Ghost Crossing

Geneviéve Hicks

Walking away from the hospital after a long day’s work, crossing over the Lake Washington ship canal on the Montlake bridge. He’s coming towards me quite quickly, too quickly, as far as I am concerned.

I hold my breath.

I can feel his irritation through his mask despite the distance between us. Most likely he is not even aware of me because he seems so focused on trying to get the oncoming traffic to slow down. Traffic won’t stop for him even as he uses obvious hand signals to influence oncoming drivers. He begins to motion more aggressively then leans his body into traffic to force the slow-down.

I taste fear.

Hand signal guy steps off the curb into the roadway, onto the grate of the drawbridge and cars finally start to slow down.

Next, I notice a black guy. A really black black guy with his face mask in hand, instead of on his face, who is jogging towards me and white hand signal guy.

I swallow fear.

I keep walking and move farther away from the road towards the edge of the sidewalk, as far away from the scene as possible. My waist is touching the cold handrail of the bridge.

I am worried for myself and also worried for this black man. His face is friendly and intent. Will the friendliness of his face be an adequate buffer for his black blackness? Running while black is dangerous.

Danger zone.


Walking across the metal grate of this bridge always feels like walking through a danger zone. I am afraid that somehow I’ll slip through one of the small holes into the water beneath. I know this is physically impossible but spiritually, it can happen, it has happened.

The ghosts of Ahmaud Arbery, Breonna Taylor, George Floyd back to Emmit Till and beyond. The unknown and never to be known. Alongside them are the ghosts of the needless victims of Covid-19.

Hungry for Breath. Hungry for Justice. Hungry for Release.

Walking across the man-made cut in the land, over this waterway, these hungry ghosts pull at me, perhaps strengthened by the ancestors of this land and water, they reach up and grab hold and pull and keep pulling.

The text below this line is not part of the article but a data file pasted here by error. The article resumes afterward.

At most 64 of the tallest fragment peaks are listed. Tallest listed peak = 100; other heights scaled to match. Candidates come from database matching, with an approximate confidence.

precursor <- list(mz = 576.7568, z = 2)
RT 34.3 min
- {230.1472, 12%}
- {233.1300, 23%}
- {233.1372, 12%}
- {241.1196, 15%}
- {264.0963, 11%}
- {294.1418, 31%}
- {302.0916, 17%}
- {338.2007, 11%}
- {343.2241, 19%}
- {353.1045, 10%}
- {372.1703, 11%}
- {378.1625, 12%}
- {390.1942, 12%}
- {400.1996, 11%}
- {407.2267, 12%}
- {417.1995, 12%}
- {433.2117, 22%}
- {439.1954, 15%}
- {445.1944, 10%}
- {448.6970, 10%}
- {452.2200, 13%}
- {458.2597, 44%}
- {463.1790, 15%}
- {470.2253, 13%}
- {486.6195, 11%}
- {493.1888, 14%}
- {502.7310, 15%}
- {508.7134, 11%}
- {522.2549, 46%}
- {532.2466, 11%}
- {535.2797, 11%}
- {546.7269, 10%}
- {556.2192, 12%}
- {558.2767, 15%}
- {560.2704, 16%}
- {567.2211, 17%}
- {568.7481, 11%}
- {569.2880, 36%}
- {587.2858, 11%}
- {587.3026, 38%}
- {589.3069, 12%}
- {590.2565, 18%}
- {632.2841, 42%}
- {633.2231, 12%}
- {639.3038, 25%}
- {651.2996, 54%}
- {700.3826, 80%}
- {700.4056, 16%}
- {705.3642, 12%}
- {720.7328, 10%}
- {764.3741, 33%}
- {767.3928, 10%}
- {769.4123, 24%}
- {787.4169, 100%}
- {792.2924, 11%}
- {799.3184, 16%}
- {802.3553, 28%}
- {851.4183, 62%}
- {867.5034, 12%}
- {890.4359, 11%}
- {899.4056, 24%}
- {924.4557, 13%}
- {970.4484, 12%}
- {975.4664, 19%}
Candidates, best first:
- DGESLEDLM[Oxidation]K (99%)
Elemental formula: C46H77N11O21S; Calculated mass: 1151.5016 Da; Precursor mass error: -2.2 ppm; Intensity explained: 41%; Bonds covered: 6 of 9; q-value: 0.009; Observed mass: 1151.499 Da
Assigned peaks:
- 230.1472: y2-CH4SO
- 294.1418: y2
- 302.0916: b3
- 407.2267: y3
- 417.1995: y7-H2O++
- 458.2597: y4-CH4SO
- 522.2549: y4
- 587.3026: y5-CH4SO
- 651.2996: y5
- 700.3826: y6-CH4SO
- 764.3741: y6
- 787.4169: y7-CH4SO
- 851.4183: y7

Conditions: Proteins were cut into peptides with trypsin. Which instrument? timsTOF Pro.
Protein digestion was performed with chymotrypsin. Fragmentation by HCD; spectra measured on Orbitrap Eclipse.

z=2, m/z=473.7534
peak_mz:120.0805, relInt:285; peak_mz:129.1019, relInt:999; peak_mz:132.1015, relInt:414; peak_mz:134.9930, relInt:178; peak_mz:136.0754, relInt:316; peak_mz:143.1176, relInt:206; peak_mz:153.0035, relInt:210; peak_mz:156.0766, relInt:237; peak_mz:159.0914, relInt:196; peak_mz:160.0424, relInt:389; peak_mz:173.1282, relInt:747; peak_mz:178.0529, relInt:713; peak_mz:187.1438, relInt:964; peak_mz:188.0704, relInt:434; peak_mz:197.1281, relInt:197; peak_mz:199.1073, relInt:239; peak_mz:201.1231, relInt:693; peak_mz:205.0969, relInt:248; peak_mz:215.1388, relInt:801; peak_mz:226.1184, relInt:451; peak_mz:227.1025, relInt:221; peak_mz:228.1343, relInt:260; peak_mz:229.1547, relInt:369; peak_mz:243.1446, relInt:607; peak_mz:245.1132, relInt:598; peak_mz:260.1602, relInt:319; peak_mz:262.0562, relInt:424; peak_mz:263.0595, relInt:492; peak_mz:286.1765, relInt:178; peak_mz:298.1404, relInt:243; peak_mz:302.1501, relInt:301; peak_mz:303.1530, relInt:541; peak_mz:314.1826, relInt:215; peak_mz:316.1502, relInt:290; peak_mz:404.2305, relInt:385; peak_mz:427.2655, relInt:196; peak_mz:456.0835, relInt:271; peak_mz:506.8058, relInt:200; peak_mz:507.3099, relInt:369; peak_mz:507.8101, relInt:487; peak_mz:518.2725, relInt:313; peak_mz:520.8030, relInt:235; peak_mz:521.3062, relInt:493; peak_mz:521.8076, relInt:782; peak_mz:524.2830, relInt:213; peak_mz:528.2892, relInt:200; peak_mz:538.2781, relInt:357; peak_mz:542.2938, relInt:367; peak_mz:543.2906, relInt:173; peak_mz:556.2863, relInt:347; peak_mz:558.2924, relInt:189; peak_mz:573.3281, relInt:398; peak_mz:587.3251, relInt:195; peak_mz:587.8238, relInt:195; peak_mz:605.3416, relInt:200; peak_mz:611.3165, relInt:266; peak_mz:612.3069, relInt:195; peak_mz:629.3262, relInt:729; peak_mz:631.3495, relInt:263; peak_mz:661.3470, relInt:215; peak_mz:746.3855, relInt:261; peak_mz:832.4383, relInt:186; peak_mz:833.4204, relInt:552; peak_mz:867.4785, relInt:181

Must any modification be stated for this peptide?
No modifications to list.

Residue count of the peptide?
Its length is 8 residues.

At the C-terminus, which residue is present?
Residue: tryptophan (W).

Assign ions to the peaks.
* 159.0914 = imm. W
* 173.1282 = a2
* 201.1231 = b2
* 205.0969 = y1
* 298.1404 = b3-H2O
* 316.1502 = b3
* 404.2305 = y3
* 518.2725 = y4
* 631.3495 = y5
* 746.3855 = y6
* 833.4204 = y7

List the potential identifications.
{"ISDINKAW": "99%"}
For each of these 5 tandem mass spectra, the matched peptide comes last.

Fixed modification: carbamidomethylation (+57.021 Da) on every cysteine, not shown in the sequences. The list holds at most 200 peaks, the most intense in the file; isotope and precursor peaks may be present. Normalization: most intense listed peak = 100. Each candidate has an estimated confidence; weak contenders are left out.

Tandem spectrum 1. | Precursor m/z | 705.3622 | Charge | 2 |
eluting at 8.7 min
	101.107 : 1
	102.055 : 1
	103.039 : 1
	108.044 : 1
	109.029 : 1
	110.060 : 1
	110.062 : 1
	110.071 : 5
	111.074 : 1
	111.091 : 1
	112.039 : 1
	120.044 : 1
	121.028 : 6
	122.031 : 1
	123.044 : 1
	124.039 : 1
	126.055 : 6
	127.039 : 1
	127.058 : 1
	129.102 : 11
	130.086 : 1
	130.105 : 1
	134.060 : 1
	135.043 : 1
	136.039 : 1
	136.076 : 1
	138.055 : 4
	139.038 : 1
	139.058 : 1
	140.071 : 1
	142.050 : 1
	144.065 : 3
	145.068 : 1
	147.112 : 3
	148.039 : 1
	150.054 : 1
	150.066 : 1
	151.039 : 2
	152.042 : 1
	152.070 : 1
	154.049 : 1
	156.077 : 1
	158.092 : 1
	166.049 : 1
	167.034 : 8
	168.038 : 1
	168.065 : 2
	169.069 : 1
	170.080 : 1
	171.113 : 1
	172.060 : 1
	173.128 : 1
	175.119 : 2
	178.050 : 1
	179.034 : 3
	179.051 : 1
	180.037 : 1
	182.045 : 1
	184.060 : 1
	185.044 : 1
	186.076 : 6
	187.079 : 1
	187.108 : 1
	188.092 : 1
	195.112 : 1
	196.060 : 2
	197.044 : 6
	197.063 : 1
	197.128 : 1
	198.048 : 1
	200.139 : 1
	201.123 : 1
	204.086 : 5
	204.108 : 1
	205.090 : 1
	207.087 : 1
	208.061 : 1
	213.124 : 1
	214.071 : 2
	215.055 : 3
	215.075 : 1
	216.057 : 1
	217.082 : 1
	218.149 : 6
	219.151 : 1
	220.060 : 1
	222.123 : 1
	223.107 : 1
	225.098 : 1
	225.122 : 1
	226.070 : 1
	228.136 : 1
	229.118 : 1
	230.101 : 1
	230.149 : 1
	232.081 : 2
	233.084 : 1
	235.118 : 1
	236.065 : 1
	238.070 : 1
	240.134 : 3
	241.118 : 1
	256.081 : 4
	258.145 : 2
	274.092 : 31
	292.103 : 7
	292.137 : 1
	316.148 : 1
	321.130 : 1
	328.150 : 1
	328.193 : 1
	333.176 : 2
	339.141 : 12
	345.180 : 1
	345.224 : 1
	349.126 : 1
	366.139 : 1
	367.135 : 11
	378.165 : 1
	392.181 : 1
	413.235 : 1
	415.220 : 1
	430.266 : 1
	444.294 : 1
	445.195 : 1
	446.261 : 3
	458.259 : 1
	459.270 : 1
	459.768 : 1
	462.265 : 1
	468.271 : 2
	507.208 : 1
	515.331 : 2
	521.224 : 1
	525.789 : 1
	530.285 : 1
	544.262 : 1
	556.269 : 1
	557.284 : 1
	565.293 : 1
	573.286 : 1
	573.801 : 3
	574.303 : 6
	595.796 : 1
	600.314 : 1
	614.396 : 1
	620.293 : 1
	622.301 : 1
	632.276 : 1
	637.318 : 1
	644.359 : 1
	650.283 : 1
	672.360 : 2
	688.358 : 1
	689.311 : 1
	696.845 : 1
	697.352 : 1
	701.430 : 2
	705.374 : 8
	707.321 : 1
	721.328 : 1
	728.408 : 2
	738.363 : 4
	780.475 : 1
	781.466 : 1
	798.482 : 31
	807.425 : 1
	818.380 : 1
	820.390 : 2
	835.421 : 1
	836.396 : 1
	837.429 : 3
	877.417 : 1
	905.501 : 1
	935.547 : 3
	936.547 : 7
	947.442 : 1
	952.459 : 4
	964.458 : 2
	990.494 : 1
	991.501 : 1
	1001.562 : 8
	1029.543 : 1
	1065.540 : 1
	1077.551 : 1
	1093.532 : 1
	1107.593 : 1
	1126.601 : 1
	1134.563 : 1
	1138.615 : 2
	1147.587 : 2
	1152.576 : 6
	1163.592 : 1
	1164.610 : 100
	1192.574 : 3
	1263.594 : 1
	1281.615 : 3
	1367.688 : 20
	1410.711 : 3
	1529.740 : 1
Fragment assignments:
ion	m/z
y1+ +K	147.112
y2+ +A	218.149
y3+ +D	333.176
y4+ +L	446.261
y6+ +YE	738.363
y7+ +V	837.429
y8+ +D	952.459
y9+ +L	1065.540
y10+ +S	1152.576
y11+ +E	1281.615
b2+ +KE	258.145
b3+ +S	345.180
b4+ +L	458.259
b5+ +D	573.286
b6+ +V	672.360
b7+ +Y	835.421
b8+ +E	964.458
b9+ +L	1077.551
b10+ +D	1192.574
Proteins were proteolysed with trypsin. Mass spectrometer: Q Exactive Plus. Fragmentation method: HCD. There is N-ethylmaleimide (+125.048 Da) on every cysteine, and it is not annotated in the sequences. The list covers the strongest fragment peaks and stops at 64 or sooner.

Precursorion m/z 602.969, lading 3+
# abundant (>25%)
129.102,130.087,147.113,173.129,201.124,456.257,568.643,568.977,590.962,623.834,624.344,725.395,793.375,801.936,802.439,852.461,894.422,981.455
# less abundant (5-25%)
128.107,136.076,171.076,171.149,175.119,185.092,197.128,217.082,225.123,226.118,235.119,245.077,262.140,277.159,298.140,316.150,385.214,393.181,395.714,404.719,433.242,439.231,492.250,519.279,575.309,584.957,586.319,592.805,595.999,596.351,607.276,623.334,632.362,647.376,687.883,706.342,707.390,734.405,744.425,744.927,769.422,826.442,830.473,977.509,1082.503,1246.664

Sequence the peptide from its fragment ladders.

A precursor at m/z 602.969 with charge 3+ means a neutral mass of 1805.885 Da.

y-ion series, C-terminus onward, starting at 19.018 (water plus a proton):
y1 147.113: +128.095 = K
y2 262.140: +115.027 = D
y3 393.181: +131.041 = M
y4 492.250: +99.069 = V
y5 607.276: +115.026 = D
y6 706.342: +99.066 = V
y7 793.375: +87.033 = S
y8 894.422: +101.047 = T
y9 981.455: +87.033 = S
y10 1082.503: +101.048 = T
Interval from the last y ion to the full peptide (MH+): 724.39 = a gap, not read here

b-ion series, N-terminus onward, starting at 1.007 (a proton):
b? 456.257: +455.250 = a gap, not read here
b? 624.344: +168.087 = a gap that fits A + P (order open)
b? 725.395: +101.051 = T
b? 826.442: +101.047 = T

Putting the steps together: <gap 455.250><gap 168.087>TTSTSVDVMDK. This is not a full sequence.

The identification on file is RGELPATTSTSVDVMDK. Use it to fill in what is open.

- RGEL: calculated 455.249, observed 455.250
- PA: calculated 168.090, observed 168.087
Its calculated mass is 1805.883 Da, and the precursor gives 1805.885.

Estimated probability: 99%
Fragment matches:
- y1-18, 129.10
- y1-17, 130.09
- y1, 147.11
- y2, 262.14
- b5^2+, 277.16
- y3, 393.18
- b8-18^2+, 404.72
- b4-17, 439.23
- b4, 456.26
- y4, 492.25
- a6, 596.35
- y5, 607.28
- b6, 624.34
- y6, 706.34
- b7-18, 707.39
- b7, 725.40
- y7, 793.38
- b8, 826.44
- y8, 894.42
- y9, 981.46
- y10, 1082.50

On this part of the bridge it is impossible for me to forget what is happening, all that has happened.

Hungry for Breath. Hungry for Justice. Hungry for Release.


Just then, I notice an old rusted-out truck stalled in the far lane. Blinkers flashing. Hand signal guy bangs on the driver’s side panel of the broken down vehicle, barks some words through the partially open window. I can’t hear what has been shared over the noise of rubber tires on metal grate but the driver’s face softens and the shape of his rigid torso softens. These two guys, hand signal guy and black guy, one masked and one holding his mask, not six feet apart—are teaming up to help the driver.

Fear subsides.

Out of nowhere, maybe from beneath the grate, the third ghost of a man appears behind the stalled-out truck. The three of them are now pushing the vehicle across lanes of traffic, off the bridge. We are now all walking, in tandem at the same pace, in the same direction. The three men are bantering as they push the vehicle towards the curb.
Their good deed and instantaneous camaraderie buoy my spirits. The grip on my heart loosens and shadows of my long day at the hospital in the height of multiple pandemics fall away. We are off the metal grate and the rumbling subsides, I can hear them now. Hand signal guy says, “It’s such an easy thing to do and it makes such a big difference.”

Tears roll down my face.

I am breathing.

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